From the Roman times to the Middle Ages everyone ate in the middle of the day, but it was called dinner and was the main meal of the day. Lunch as we know it didn't exist - not even the word. During the Middle Ages daylight shaped mealtimes, says Day. With no electricity, people got up earlier to make use of daylight. Workers had often toiled in the fields from daybreak, so by midday they were hungry.

"The whole day was structured differently than it is today," says Day. "People got up much earlier and went to bed much earlier." By midday workers had often worked for up to six hours. They would take a quick break and eat what was known as a "beever" or "noonshine", usually bread and cheese. As artificial light developed, dinner started to shift later in the day for the wealthier, as a result a light meal during the day was needed. But it's the French custom of "souper" in the 17th Century that helped shaped what most of us eat for lunch today. It became fashionable among the British aristocracy to copy the French and eat a light meal in the evening. It was a more private meal while they gamed and womanised, says Day.

Again, it was the Industrial Revolution that helped shape lunch as we know it today. Middle and lower class eating patterns were defined by working hours. Many were working long hours in factories and to sustain them a noon-time meal was essential. Pies were sold on stalls outside factories. People also started to rely on mass-produced food as there was no room in towns and cities for gardens to keep a pig pen or grow their own food. Many didn't even have a kitchen. "Britain was the first country in the world to feed people with industrialised food," says Day.

The ritual of taking lunch became ingrained in the daily routine. In the 19th Century chop houses opened in cities and office workers were given one hour for lunch. But as war broke out in 1939 and rationing took hold, the lunch was forced to evolve. Work-based canteens became the most economical way to feed the masses. It was this model that was adopted by schools after the war.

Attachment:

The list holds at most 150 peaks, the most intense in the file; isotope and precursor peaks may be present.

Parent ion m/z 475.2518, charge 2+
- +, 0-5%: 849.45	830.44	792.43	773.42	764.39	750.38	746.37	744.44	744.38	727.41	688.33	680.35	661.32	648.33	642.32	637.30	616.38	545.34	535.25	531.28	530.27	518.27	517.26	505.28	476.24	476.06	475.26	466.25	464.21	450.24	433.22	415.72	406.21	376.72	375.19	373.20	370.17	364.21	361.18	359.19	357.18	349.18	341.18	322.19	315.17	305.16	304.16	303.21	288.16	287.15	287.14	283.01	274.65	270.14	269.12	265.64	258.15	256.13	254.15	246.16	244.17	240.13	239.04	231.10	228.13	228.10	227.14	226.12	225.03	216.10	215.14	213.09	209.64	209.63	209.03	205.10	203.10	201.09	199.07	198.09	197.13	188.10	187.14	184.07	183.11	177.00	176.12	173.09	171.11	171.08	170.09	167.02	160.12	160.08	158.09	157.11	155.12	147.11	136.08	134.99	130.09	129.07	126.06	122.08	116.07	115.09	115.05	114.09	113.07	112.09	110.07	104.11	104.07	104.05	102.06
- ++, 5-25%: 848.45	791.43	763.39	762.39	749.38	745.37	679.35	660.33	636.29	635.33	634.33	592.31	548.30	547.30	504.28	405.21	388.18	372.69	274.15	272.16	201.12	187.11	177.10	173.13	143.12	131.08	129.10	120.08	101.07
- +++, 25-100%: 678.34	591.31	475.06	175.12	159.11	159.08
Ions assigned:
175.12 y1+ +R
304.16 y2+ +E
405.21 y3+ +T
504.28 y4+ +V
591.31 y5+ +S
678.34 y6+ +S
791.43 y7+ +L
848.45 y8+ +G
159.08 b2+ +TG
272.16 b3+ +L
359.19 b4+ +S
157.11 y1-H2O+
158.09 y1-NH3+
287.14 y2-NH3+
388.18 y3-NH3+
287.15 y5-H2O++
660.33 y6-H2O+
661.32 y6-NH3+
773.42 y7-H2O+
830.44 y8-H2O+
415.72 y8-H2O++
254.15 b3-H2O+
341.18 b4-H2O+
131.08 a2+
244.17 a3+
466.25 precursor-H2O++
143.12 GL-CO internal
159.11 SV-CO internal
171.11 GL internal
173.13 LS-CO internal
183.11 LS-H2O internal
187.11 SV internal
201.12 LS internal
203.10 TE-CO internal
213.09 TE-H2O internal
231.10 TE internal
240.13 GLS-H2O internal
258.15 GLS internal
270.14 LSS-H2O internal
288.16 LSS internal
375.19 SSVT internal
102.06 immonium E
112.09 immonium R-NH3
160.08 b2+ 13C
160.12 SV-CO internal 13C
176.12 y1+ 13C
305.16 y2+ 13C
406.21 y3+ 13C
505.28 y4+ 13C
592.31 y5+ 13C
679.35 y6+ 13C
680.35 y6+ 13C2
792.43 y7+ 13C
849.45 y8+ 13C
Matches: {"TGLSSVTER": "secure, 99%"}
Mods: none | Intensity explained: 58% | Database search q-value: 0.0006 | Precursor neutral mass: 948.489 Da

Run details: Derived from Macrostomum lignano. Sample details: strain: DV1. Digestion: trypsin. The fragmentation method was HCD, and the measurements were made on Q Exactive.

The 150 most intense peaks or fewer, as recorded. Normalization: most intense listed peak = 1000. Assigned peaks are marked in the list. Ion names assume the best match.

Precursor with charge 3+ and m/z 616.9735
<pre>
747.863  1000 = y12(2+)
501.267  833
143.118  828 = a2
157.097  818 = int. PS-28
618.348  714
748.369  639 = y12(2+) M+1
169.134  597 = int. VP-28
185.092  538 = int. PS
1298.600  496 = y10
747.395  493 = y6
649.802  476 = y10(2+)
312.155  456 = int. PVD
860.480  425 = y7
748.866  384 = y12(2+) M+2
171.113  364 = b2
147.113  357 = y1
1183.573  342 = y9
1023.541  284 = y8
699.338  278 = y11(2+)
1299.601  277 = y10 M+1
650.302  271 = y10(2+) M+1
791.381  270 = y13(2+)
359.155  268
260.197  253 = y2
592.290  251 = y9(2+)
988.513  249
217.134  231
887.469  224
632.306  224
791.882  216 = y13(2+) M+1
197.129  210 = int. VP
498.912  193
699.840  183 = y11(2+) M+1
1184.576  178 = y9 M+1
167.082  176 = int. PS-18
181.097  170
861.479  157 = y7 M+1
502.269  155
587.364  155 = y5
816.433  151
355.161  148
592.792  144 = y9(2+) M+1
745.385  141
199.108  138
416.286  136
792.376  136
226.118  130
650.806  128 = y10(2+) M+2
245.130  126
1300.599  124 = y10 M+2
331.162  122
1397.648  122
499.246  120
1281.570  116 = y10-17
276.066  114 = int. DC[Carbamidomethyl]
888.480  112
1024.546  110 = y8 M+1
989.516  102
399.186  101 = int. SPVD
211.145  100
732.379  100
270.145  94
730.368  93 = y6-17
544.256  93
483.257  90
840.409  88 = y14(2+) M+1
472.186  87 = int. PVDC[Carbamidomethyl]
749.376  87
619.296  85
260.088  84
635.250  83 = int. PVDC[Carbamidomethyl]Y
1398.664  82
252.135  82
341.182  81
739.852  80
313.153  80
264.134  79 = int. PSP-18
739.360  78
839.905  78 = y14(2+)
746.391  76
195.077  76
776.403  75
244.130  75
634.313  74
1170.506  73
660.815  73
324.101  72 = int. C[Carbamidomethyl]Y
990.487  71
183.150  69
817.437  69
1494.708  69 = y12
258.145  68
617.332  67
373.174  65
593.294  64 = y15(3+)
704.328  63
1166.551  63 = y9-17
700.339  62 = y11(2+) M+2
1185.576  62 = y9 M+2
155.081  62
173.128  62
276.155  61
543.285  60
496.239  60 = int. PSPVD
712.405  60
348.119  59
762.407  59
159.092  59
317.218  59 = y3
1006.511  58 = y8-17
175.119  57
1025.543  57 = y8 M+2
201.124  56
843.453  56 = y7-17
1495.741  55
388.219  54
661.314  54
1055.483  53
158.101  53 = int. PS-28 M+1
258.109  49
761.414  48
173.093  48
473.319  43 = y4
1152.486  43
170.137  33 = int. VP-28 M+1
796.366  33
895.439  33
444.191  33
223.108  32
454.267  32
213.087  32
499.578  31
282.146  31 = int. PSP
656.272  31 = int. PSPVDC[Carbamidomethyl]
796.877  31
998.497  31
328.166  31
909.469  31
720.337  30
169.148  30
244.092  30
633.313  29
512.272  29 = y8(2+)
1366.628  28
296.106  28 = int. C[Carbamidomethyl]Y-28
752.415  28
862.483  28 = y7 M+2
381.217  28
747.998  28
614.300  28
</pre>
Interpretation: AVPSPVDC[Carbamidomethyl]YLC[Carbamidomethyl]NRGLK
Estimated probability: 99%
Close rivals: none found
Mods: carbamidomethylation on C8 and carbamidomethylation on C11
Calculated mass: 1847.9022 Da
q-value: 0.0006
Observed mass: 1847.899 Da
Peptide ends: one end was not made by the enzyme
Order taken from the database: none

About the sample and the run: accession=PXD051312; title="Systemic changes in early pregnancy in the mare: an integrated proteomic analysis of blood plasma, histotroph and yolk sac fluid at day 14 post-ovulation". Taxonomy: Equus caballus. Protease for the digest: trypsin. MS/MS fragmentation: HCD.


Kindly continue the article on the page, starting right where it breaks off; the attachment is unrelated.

Dinner was the one meal the Romans did eat, even if it was at a different time of day. In the UK the heyday of dinner was in the Middle Ages. It was known as "cena", Latin for dinner. The aristocracy ate formal, outrageously lavish dinners around noon. Despite their reputation for being unruly affairs, they were actually very sophisticated, with strict table manners. They were an ostentatious display of wealth and power, with cooks working in the kitchen from dawn to get things ready, says Yeldham. With no electricity cooking dinner in the evening was not an option. Peasants ate dinner around midday too, although it was a much more modest affair.

As artificial lighting spread, dinner started to be eaten later and later in the day. It was in the 17th Century that the working lunch started, where men with aspirations would network.The middle and lower classes eating patterns were also defined by their working hours. By the late 18th Century most people were eating three meals a day in towns and cities, says Day.

By the early 19th Century dinner for most people had been pushed into the evenings, after work when they returned home for a full meal. Many people, however, retained the traditional "dinner hour" on a Sunday.
Breakfast, lunch and dinner: Have we always eaten them? (BBC)

Some people on the comments had praise for this BBC Horizons documentary by Michael Mosley: Eat, Fast & Live Longer. I have not watched the whole thing yet.

2 comments: